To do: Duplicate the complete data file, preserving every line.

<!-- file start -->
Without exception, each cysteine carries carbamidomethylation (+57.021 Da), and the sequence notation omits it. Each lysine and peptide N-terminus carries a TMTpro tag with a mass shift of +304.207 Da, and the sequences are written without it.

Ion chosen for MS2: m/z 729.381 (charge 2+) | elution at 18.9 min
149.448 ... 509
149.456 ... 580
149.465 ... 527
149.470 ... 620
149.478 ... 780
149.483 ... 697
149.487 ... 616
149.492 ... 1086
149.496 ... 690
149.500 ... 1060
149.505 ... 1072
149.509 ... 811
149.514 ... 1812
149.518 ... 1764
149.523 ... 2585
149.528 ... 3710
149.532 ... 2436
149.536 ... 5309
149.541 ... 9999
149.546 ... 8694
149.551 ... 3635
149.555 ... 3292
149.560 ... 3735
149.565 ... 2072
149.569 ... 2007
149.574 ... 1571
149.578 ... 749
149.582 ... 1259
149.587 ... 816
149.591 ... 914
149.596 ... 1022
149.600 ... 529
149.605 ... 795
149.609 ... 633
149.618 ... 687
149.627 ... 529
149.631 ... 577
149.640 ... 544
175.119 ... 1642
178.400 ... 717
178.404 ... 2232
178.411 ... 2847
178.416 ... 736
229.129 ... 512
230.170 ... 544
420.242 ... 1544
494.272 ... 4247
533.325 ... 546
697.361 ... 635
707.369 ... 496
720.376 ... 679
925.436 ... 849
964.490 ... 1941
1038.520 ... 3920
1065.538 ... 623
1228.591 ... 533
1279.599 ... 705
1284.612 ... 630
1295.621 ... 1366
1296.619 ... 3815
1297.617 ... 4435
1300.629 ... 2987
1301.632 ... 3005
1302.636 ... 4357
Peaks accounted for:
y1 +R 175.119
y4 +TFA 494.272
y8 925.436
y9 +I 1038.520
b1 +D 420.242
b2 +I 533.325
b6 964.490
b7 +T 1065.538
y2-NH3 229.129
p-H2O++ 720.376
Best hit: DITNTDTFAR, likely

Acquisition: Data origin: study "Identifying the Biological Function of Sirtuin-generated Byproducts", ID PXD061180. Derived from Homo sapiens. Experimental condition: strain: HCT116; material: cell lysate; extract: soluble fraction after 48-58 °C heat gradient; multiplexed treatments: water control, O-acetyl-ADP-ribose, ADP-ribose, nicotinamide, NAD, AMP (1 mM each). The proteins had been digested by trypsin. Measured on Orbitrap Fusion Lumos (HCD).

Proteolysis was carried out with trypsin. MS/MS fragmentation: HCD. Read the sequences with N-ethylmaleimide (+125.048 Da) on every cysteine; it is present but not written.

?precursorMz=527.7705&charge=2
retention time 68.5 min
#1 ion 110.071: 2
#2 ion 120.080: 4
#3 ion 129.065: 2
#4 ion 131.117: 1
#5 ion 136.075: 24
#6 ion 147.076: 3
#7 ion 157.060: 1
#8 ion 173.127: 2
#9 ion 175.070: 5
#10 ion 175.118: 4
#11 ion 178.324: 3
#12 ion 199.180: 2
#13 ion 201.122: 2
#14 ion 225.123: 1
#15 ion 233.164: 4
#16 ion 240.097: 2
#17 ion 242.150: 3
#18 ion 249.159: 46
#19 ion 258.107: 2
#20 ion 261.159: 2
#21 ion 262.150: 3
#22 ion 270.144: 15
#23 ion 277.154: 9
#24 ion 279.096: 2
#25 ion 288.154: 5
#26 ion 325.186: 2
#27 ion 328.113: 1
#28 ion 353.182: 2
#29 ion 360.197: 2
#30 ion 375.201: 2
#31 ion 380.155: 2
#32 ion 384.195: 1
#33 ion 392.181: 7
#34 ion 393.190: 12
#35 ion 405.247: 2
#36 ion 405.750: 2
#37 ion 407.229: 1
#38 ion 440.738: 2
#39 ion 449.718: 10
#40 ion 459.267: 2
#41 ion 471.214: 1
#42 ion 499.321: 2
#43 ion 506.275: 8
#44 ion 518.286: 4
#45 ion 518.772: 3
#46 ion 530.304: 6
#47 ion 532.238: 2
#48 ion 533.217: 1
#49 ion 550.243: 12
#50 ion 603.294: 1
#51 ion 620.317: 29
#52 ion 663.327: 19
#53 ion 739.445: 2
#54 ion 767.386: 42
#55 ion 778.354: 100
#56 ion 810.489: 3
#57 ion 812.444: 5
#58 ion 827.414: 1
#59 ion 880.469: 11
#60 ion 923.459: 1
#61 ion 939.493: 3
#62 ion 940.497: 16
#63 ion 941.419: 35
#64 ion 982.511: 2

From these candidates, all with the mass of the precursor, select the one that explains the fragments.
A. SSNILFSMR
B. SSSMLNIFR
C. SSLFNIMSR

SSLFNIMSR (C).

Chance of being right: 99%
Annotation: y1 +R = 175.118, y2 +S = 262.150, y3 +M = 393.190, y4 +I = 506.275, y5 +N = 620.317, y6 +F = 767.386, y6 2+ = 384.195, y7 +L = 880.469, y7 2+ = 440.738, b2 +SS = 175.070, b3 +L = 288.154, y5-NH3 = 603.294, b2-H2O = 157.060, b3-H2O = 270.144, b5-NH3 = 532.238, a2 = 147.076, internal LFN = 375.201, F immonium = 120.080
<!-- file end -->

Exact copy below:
Without exception, each cysteine carries carbamidomethylation (+57.021 Da), and the sequence notation omits it. Each lysine and peptide N-terminus carries a TMTpro tag with a mass shift of +304.207 Da, and the sequences are written without it.

Ion chosen for MS2: m/z 729.381 (charge 2+) | elution at 18.9 min
149.448 ... 509
149.456 ... 580
149.465 ... 527
149.470 ... 620
149.478 ... 780
149.483 ... 697
149.487 ... 616
149.492 ... 1086
149.496 ... 690
149.500 ... 1060
149.505 ... 1072
149.509 ... 811
149.514 ... 1812
149.518 ... 1764
149.523 ... 2585
149.528 ... 3710
149.532 ... 2436
149.536 ... 5309
149.541 ... 9999
149.546 ... 8694
149.551 ... 3635
149.555 ... 3292
149.560 ... 3735
149.565 ... 2072
149.569 ... 2007
149.574 ... 1571
149.578 ... 749
149.582 ... 1259
149.587 ... 816
149.591 ... 914
149.596 ... 1022
149.600 ... 529
149.605 ... 795
149.609 ... 633
149.618 ... 687
149.627 ... 529
149.631 ... 577
149.640 ... 544
175.119 ... 1642
178.400 ... 717
178.404 ... 2232
178.411 ... 2847
178.416 ... 736
229.129 ... 512
230.170 ... 544
420.242 ... 1544
494.272 ... 4247
533.325 ... 546
697.361 ... 635
707.369 ... 496
720.376 ... 679
925.436 ... 849
964.490 ... 1941
1038.520 ... 3920
1065.538 ... 623
1228.591 ... 533
1279.599 ... 705
1284.612 ... 630
1295.621 ... 1366
1296.619 ... 3815
1297.617 ... 4435
1300.629 ... 2987
1301.632 ... 3005
1302.636 ... 4357
Peaks accounted for:
y1 +R 175.119
y4 +TFA 494.272
y8 925.436
y9 +I 1038.520
b1 +D 420.242
b2 +I 533.325
b6 964.490
b7 +T 1065.538
y2-NH3 229.129
p-H2O++ 720.376
Best hit: DITNTDTFAR, likely

Acquisition: Data origin: study "Identifying the Biological Function of Sirtuin-generated Byproducts", ID PXD061180. Derived from Homo sapiens. Experimental condition: strain: HCT116; material: cell lysate; extract: soluble fraction after 48-58 °C heat gradient; multiplexed treatments: water control, O-acetyl-ADP-ribose, ADP-ribose, nicotinamide, NAD, AMP (1 mM each). The proteins had been digested by trypsin. Measured on Orbitrap Fusion Lumos (HCD).

Proteolysis was carried out with trypsin. MS/MS fragmentation: HCD. Read the sequences with N-ethylmaleimide (+125.048 Da) on every cysteine; it is present but not written.

?precursorMz=527.7705&charge=2
retention time 68.5 min
#1 ion 110.071: 2
#2 ion 120.080: 4
#3 ion 129.065: 2
#4 ion 131.117: 1
#5 ion 136.075: 24
#6 ion 147.076: 3
#7 ion 157.060: 1
#8 ion 173.127: 2
#9 ion 175.070: 5
#10 ion 175.118: 4
#11 ion 178.324: 3
#12 ion 199.180: 2
#13 ion 201.122: 2
#14 ion 225.123: 1
#15 ion 233.164: 4
#16 ion 240.097: 2
#17 ion 242.150: 3
#18 ion 249.159: 46
#19 ion 258.107: 2
#20 ion 261.159: 2
#21 ion 262.150: 3
#22 ion 270.144: 15
#23 ion 277.154: 9
#24 ion 279.096: 2
#25 ion 288.154: 5
#26 ion 325.186: 2
#27 ion 328.113: 1
#28 ion 353.182: 2
#29 ion 360.197: 2
#30 ion 375.201: 2
#31 ion 380.155: 2
#32 ion 384.195: 1
#33 ion 392.181: 7
#34 ion 393.190: 12
#35 ion 405.247: 2
#36 ion 405.750: 2
#37 ion 407.229: 1
#38 ion 440.738: 2
#39 ion 449.718: 10
#40 ion 459.267: 2
#41 ion 471.214: 1
#42 ion 499.321: 2
#43 ion 506.275: 8
#44 ion 518.286: 4
#45 ion 518.772: 3
#46 ion 530.304: 6
#47 ion 532.238: 2
#48 ion 533.217: 1
#49 ion 550.243: 12
#50 ion 603.294: 1
#51 ion 620.317: 29
#52 ion 663.327: 19
#53 ion 739.445: 2
#54 ion 767.386: 42
#55 ion 778.354: 100
#56 ion 810.489: 3
#57 ion 812.444: 5
#58 ion 827.414: 1
#59 ion 880.469: 11
#60 ion 923.459: 1
#61 ion 939.493: 3
#62 ion 940.497: 16
#63 ion 941.419: 35
#64 ion 982.511: 2

From these candidates, all with the mass of the precursor, select the one that explains the fragments.
A. SSNILFSMR
B. SSSMLNIFR
C. SSLFNIMSR

SSLFNIMSR (C).

Chance of being right: 99%
Annotation: y1 +R = 175.118, y2 +S = 262.150, y3 +M = 393.190, y4 +I = 506.275, y5 +N = 620.317, y6 +F = 767.386, y6 2+ = 384.195, y7 +L = 880.469, y7 2+ = 440.738, b2 +SS = 175.070, b3 +L = 288.154, y5-NH3 = 603.294, b2-H2O = 157.060, b3-H2O = 270.144, b5-NH3 = 532.238, a2 = 147.076, internal LFN = 375.201, F immonium = 120.080